09May PO Inquiry doc

09May PO Inquiry doc

Source: Post Office Inquiry

10.20am: The inquiry sees a transcript of a telephone conversation with Gareth Jenkins, secretly recorded by Clarke and Smith. Clarke says it came as a 'bombshell' to find out that Jenkins had admitted the presence of bugs in Horizon and that he had not disclosed this in criminal trials.


'I thought it was hugely important we knew who told Second Sight of the bugs,' he says. 'If it had been Fujitsu or Gareth Jenkins then frankly Gareth Jenkins was in trouble.'

10.15am: Clarke says that finding out there were bugs in Horizon, as was about to be reported by Second Sight, should have been a decisive moment, describing it as a 'process stopping mechanism'.'You can't go anywhere from that other than to say who? how? why? who told them?,' he says. 'Because your duties as a prosecutor are so absolute in those circumstances that any competent barrister is going to say "well stop, we have to see what is going on".'

10.05am: Clarke is asked whether part of the problem with Post Office was that people worked in silos. 'One of the reasons why these two Horizon bugs detected by [forensic accountants] Second Sight escaped people's attention was because nobody was talking to each other. As simple as that... I was encountering it in June, July, August of 2013. I put it down to office politics. People were working within their own comfort zones and never the twain shall meet.'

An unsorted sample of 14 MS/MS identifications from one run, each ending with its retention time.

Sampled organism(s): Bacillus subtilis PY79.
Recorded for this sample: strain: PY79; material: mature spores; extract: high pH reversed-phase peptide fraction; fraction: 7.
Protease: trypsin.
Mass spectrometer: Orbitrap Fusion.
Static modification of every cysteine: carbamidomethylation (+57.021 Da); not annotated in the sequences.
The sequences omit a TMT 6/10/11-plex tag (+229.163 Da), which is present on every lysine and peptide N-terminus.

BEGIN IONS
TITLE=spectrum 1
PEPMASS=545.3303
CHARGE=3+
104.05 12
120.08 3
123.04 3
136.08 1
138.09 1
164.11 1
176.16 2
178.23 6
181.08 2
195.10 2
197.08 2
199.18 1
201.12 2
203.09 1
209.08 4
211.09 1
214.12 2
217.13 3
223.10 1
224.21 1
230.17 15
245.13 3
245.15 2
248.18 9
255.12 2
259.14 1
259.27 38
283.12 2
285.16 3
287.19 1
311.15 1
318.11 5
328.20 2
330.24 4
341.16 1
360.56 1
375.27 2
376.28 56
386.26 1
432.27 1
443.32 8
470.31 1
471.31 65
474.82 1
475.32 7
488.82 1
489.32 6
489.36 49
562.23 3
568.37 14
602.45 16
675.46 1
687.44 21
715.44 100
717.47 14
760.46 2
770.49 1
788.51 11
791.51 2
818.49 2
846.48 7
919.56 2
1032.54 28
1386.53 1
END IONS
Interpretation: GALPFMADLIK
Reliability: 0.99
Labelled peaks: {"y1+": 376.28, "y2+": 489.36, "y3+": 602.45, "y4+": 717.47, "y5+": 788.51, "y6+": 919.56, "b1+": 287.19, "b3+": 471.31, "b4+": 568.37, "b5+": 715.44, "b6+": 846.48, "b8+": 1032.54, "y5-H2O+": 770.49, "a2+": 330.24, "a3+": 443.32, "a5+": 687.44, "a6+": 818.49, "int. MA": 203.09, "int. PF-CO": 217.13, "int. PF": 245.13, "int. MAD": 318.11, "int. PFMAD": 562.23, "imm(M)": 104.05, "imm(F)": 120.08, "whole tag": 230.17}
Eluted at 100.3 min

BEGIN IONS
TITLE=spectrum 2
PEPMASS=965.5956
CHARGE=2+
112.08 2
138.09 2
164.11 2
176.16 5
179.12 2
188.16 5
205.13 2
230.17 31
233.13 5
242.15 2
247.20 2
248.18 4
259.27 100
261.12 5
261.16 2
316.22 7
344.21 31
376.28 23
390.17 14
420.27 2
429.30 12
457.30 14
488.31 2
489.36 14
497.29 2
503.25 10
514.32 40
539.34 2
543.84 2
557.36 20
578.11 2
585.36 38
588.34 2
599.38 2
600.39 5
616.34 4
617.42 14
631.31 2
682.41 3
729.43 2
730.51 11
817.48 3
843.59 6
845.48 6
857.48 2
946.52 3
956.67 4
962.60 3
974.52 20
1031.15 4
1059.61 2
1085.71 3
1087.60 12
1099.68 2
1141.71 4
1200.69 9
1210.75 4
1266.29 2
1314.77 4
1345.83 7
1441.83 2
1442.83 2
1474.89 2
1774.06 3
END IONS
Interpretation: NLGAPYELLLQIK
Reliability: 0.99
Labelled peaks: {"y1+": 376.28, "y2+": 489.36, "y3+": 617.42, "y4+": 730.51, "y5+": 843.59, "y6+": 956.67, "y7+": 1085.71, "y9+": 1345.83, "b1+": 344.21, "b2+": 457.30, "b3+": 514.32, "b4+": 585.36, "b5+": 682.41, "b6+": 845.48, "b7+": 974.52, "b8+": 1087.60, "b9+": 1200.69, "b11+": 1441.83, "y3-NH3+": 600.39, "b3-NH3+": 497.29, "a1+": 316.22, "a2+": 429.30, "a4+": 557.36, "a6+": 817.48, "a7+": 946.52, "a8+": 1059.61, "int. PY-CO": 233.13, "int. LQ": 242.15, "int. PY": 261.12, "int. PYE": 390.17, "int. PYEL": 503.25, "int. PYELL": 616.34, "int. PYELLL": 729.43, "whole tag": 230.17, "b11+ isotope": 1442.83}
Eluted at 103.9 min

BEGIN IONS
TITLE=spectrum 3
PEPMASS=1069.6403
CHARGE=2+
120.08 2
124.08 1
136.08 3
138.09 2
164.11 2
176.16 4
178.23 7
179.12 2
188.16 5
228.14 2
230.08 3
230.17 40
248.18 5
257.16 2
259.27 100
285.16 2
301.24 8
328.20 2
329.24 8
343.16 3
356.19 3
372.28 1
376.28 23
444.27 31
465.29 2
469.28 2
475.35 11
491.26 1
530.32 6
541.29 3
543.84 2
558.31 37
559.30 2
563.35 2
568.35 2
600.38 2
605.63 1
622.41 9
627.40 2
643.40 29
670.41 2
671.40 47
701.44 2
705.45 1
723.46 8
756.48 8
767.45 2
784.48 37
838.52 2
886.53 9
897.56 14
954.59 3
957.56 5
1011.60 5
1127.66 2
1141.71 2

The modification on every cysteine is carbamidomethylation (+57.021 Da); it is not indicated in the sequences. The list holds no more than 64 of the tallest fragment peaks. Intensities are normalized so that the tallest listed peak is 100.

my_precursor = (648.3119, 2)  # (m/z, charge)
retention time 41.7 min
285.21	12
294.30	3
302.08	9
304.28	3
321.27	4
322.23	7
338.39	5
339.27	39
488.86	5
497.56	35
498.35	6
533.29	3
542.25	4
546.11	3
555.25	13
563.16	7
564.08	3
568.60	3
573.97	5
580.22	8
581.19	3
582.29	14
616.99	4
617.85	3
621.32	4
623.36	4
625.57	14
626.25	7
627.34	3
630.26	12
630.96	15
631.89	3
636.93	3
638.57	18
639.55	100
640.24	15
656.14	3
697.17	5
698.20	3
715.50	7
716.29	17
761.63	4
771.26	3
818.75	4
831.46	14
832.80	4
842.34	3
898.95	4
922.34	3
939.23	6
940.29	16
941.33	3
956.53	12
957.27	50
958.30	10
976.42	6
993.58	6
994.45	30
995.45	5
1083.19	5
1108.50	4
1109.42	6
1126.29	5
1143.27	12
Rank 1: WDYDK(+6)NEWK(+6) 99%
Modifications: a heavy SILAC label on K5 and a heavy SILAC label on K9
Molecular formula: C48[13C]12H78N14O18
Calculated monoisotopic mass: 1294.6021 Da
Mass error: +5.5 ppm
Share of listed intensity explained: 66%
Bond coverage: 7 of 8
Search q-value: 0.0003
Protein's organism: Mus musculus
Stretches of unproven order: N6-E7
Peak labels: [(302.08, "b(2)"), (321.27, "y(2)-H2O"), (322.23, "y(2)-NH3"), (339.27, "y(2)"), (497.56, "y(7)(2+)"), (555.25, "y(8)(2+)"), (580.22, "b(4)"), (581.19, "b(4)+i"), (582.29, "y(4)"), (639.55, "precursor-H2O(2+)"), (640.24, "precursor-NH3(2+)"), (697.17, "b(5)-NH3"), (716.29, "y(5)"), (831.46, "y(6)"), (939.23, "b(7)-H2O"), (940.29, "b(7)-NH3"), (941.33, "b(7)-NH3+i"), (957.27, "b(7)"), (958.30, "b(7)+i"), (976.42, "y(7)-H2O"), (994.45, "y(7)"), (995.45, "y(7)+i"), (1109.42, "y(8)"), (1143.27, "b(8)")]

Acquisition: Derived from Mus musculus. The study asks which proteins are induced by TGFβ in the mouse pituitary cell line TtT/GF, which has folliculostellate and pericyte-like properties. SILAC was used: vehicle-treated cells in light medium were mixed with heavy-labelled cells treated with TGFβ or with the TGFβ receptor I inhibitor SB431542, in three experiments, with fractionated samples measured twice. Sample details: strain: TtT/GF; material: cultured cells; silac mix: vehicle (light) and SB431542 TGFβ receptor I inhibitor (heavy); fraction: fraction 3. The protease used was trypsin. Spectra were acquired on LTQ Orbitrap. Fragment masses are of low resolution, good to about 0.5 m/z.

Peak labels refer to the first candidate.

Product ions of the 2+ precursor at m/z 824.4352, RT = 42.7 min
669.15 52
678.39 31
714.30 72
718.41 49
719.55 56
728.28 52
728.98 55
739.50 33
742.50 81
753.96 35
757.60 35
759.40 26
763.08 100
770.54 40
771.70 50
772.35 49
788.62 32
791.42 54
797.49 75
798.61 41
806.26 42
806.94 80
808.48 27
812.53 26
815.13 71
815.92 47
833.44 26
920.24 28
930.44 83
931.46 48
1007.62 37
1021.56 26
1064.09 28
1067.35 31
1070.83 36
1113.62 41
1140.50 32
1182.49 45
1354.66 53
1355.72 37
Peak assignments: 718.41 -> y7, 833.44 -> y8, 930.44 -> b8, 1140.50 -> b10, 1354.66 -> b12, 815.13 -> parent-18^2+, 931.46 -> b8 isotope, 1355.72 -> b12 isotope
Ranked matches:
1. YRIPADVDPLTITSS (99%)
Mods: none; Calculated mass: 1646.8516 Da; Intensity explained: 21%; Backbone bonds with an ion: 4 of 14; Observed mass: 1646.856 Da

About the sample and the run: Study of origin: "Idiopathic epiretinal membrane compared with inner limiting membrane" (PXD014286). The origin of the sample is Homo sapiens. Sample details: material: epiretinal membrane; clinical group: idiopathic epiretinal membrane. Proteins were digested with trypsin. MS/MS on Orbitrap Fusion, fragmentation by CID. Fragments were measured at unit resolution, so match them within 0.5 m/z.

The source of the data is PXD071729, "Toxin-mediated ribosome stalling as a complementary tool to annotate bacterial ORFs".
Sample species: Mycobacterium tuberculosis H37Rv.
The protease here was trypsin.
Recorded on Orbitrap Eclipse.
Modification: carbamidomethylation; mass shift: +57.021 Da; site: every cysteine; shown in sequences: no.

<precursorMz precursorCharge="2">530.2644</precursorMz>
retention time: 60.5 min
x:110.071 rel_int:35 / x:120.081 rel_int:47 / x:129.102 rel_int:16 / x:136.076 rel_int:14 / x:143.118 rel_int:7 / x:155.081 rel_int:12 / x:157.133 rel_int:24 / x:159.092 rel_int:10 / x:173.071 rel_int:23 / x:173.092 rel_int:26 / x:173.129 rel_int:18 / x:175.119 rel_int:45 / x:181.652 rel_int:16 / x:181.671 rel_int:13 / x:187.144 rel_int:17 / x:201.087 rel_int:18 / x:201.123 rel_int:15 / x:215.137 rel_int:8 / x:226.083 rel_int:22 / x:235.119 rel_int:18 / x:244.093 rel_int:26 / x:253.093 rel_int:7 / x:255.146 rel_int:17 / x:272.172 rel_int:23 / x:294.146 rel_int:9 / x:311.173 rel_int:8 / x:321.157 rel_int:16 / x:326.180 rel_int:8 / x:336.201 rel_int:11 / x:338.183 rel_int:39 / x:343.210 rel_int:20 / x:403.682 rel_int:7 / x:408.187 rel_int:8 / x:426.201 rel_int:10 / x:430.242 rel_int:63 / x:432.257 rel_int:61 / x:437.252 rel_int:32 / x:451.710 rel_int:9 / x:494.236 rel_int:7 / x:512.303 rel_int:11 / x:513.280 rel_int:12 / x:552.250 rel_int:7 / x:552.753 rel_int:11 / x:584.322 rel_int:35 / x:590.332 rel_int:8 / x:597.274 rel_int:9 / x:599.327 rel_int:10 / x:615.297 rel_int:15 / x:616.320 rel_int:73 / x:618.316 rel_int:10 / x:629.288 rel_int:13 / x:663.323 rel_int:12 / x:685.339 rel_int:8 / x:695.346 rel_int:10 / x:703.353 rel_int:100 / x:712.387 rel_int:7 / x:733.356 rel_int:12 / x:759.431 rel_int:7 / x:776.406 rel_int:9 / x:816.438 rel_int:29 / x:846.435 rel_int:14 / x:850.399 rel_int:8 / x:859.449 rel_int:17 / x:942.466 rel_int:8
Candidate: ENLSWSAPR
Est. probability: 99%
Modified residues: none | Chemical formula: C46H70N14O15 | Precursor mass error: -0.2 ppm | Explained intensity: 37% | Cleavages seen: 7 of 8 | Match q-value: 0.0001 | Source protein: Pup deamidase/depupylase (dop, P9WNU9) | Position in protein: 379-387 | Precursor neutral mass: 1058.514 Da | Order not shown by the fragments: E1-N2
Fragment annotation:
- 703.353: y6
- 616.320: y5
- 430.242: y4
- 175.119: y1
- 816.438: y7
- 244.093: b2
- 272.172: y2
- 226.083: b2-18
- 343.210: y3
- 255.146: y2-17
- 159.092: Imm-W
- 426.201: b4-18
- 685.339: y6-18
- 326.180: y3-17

9.55am: Clarke's former colleague at Cartwright King, Martin Smith, said last week that he deferred to him. Clarke denies that was the case. The barrister also says he was 'surprised' to see in Smith's evidence session that he would liaise with Post Office off his own back. Smith had also said he had shortcomings in his knowledge, which Clarke appears to deny.

The dynamic is interesting partly because Clarke and Smith left Cartwright King together and set up their own firm.

9.50am: Clarke confirms he joined Cartwright King in 2010 and advised the Post Office on prosecutions but was not responsible for the decision on whether to prosecute.


Asked by inquiry counsel Julian Blake whether he had autonomy, he says he occasionally saw something that concerned him and advised the Post Office of this. Sometimes the Post Office was resistant to advice, sometimes they accepted it.


Simon Clarke

Clarke joined Cartwright King in 2010 and started working with the Post Office in 2013

Source: Post Office Inquiry